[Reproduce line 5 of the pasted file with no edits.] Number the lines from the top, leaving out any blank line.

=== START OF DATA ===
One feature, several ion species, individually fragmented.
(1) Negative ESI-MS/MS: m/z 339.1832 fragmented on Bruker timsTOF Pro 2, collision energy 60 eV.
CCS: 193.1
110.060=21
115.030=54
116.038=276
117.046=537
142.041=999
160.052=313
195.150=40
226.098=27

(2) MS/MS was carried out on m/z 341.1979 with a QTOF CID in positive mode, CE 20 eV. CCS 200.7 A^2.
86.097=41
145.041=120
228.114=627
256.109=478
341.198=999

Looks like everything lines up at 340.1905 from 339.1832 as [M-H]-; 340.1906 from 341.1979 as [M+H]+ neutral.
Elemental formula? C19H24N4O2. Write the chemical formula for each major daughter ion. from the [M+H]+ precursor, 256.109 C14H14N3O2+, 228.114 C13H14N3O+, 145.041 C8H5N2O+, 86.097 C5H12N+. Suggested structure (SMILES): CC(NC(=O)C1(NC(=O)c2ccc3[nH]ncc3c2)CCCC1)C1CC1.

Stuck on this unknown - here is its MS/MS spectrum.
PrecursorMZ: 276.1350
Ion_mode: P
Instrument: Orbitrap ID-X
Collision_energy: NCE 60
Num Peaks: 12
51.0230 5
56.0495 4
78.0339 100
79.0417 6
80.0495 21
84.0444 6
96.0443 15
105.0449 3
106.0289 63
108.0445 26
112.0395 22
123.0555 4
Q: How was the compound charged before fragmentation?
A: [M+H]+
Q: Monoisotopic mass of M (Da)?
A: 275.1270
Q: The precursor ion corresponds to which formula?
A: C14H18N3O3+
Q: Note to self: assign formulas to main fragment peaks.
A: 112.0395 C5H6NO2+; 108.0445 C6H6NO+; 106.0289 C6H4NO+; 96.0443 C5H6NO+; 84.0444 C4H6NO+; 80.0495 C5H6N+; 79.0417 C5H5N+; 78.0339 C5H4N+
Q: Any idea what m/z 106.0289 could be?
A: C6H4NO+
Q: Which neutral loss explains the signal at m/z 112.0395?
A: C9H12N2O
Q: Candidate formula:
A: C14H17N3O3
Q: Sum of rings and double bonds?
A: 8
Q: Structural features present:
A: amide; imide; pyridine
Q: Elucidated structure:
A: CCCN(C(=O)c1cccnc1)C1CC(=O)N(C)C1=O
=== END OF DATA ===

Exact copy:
115.030=54